Moosejaw shows off Detroit's 'notable humans' — too bad only three of them are black



We picked up Moosejaw's latest catalog, a 34-page booklet titled "Notable Humans of Detroit," from a recent stop by their downtown store. Flipping through it, we're glad they chose, um, humans to model the jackets. Certainly, they're the next best thing to mannequins.

However, we're pretty bummed that in all of Detroit, Moosejaw seemed to be able to only find three notable black humans — Rebecca "Bucky" Willis from Bleeding Heart Design, Everett Weathersby from the Untitled Bottega, and Carlo "Coach Khali" Sweeney from the Downtown Boxing Gym Youth Program.

We'll let the introductory page from the catalog speak for itself. Take it away, Moosejaw:

Over the last 22 years, Moosejaw has brought you catalogs about jail, bugs, sandwiches and, perhaps most importantly, an entire catalog dedicated to our CFO. This fall we're going in a different direction. Instead of inundating the world with stories of ice cream sundaes, tales of haircut ladies, and yards about three-hole punches, we've decided to focus on the home of Moosejaw — Detroit.

To start, we called our latest outerwear the Moosejaw Detroit Collection, with each piece named after a street in Detroit. Then, we banned all foods that don't start with the letter 'D' from all of our stores. Finally, the Moosejaw Detroit Collection is here and to model the jackets, we're using amazing humans doing cool and passionate things in Detroit.

Among the other chosen Humans of Note are Monica Breen of Be Nice Yoga, Jackie Kippen of Girls on the Run of Greater Detroit, and Greg Miracle of the Great Lakes Coffee Roasting Company. The book also says that part of the proceeds from the collection will go to the Notable Humans' Detroit-based charities of choice. You can take a look at the catalog online here.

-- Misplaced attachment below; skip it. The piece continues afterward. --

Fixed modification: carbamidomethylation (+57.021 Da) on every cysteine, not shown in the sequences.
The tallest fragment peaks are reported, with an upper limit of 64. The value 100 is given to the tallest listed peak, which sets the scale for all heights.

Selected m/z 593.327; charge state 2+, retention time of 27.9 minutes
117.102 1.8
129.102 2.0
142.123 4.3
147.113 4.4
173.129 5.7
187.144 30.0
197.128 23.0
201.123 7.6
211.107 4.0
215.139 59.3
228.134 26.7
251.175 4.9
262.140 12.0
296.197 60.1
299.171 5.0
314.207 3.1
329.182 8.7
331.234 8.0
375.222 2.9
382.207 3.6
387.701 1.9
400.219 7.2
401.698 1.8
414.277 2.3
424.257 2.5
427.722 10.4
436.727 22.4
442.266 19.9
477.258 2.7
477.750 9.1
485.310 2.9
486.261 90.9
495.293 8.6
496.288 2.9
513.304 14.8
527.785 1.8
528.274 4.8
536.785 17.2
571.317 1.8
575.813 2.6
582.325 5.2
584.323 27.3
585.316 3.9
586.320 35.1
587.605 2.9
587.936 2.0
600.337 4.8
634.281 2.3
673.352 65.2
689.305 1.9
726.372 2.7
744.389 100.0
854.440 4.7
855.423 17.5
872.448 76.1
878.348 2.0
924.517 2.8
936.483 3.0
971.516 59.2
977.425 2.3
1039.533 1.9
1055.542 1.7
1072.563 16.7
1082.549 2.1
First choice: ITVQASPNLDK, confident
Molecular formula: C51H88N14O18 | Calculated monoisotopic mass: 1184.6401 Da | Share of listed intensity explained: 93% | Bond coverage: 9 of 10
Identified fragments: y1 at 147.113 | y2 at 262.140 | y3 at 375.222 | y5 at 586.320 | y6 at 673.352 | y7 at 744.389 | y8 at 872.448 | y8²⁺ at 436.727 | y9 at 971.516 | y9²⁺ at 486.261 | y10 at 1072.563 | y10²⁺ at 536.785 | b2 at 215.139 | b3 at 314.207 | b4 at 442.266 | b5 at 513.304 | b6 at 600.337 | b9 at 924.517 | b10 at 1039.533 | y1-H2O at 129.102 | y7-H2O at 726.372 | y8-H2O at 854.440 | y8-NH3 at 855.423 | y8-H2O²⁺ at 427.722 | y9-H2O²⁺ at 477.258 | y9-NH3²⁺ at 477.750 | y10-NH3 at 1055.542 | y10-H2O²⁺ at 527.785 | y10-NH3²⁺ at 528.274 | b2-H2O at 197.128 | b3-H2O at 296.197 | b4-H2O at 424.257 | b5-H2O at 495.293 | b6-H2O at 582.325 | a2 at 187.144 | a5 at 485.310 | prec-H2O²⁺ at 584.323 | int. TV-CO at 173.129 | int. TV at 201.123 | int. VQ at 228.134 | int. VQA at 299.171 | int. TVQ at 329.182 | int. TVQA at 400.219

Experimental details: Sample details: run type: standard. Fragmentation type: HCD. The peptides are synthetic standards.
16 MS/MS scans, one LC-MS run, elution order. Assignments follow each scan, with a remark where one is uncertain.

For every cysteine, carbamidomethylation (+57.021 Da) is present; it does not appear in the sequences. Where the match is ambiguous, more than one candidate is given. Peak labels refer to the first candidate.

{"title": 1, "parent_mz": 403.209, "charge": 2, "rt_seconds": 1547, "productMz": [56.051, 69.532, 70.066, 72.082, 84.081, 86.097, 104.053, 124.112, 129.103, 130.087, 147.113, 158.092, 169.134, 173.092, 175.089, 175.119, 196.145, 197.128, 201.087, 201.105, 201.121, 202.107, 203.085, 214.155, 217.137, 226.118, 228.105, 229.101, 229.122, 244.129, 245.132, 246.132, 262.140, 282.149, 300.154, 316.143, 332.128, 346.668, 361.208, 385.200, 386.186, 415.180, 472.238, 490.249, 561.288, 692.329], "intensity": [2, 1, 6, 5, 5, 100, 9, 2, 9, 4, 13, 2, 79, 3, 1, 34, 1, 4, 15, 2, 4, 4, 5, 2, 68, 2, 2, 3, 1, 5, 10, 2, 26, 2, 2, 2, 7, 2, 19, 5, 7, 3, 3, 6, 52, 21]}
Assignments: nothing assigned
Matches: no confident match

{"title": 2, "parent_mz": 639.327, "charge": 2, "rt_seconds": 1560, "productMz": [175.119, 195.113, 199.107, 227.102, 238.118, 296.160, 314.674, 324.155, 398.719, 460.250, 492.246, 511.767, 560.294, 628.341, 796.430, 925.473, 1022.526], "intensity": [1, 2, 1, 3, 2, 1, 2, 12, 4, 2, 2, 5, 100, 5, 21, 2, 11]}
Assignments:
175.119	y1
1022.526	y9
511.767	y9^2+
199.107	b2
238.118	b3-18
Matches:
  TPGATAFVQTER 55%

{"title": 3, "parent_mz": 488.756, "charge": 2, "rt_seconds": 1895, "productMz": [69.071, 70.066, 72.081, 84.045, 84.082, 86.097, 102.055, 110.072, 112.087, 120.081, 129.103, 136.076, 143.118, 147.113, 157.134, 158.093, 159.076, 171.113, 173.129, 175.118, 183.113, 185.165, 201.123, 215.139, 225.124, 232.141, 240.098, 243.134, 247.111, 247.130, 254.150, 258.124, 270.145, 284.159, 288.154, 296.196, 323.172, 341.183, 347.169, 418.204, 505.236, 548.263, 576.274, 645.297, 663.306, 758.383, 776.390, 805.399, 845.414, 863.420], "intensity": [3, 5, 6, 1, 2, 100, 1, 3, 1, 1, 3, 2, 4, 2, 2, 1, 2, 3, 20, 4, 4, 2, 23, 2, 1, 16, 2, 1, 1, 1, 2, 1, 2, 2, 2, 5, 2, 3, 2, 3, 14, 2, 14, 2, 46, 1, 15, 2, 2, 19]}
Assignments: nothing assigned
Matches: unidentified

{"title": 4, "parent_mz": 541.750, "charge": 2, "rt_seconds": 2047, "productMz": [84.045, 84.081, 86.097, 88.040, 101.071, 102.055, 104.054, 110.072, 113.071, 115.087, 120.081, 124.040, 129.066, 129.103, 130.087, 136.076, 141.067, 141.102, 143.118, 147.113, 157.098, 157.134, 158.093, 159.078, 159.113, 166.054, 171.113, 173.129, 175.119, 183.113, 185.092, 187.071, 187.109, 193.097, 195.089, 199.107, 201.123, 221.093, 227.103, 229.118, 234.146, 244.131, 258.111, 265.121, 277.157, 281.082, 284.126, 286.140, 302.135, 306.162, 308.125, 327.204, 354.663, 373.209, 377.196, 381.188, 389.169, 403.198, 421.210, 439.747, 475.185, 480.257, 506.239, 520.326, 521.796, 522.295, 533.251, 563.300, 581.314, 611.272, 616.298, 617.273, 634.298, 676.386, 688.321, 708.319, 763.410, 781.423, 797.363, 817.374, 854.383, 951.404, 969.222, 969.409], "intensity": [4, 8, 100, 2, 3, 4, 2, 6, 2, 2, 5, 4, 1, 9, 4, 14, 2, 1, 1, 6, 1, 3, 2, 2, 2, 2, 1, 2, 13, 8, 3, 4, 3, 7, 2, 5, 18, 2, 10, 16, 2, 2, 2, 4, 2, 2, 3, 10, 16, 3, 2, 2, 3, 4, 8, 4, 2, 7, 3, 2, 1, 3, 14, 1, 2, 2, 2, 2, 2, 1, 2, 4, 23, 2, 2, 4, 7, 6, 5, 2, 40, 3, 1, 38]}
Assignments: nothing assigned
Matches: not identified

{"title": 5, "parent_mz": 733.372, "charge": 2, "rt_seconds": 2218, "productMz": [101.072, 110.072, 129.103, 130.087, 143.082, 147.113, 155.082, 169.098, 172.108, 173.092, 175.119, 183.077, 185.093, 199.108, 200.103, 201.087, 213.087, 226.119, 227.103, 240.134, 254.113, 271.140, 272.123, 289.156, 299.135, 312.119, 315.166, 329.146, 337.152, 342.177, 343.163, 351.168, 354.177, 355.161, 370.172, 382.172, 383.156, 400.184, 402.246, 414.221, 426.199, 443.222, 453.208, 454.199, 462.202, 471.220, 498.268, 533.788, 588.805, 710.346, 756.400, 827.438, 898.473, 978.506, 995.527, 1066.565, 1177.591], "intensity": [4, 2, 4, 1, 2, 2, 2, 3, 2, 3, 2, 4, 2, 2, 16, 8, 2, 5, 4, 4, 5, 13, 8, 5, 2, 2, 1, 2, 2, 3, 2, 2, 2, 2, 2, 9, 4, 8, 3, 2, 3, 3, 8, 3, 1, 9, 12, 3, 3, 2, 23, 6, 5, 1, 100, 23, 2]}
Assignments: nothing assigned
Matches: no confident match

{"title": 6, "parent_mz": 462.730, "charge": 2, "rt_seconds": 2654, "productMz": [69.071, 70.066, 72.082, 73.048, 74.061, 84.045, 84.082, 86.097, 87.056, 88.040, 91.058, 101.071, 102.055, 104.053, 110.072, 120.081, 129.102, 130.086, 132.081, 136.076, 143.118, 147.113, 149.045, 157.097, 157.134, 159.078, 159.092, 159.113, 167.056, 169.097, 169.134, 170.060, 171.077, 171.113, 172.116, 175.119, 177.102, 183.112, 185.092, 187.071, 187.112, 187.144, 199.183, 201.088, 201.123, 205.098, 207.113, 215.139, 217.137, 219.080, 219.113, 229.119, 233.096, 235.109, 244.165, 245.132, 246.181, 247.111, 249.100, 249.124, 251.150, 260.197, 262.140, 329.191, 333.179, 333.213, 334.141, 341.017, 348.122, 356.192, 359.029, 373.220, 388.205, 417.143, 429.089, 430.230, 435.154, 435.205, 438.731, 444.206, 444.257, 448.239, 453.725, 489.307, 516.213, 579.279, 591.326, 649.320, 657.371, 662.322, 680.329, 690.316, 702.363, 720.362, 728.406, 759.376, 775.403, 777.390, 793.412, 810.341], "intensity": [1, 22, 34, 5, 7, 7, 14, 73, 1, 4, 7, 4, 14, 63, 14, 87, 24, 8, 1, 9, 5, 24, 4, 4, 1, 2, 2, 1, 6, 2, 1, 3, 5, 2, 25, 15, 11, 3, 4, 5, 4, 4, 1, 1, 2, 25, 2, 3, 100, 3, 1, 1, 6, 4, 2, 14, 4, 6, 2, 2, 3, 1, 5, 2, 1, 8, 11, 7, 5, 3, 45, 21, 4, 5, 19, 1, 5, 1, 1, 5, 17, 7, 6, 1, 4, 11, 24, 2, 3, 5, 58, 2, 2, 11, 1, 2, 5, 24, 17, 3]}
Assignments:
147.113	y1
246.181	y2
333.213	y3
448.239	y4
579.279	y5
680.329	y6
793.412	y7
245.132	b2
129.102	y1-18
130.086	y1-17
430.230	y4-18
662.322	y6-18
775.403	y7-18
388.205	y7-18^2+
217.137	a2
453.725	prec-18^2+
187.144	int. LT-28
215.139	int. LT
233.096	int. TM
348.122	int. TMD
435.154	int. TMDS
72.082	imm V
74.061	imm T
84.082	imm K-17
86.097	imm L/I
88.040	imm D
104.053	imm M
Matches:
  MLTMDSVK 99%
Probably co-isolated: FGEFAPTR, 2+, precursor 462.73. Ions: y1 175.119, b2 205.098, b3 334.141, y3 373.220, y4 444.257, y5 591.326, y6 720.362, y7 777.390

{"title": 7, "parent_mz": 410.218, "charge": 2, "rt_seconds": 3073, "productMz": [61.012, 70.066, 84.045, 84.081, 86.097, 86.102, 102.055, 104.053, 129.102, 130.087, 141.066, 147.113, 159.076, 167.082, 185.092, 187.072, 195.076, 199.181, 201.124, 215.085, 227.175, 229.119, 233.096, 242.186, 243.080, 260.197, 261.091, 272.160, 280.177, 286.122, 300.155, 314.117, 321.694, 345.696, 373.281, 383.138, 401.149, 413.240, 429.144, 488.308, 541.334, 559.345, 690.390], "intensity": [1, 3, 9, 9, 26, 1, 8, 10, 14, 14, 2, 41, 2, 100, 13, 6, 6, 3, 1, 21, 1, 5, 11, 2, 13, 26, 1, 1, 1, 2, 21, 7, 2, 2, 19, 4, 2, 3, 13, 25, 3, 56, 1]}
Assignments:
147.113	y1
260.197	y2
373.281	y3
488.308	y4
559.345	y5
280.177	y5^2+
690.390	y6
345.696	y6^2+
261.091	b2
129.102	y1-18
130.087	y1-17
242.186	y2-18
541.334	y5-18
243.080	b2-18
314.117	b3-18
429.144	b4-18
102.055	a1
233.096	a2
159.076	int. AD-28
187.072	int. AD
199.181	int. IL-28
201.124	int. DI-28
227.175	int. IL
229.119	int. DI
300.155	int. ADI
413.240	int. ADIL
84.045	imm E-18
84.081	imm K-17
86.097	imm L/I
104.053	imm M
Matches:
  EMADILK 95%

When Jackman saw it, he pointed us in the direction of a 2007 arts story he wrote for MT dissecting, of all things, a Title Nine catalog. While you're sitting around clicking on things you might as well give it a click, too — in typical Jackman fashion its worth lots of laughs. Here's a sample:  

Named for the 1972 law mandating gender equality in education, the company, based in Berkeley, Calif., is a retailer of women's athletic apparel, through its distinctive mail-order catalog. Their booklets show page after page of fit, active, overachieving women, with brief bios on their jobs as environmental lawyers or marine biologists. It's tempting to say they are "real women" wearing Title Nine clothing, in the sense that they have "real jobs" and "real stories." But they are so not real. They're tripping through verdant mountain paths, surfing in Hawaii, running their own businesses, and still finding time to read the great Russian novels and learn obscure healing traditions. They are grown-up Moosejaw girls who have come into their own — or have at least come into their trust funds. No undernourished, emaciated teenagers here — if only the challenge were that simple. It's not enough to be thin; you need to grow up, get a yoga body, a small business and a modest California house.

It's exciting to see a retailer reject old-fashioned assumptions about women. Unfortunately, here they've embraced a set of tougher, more unrealistic assumptions instead. Forget worrying about your waistline, ladies: Have you finished your fucking dissertation yet? What are you doing to save the environment? 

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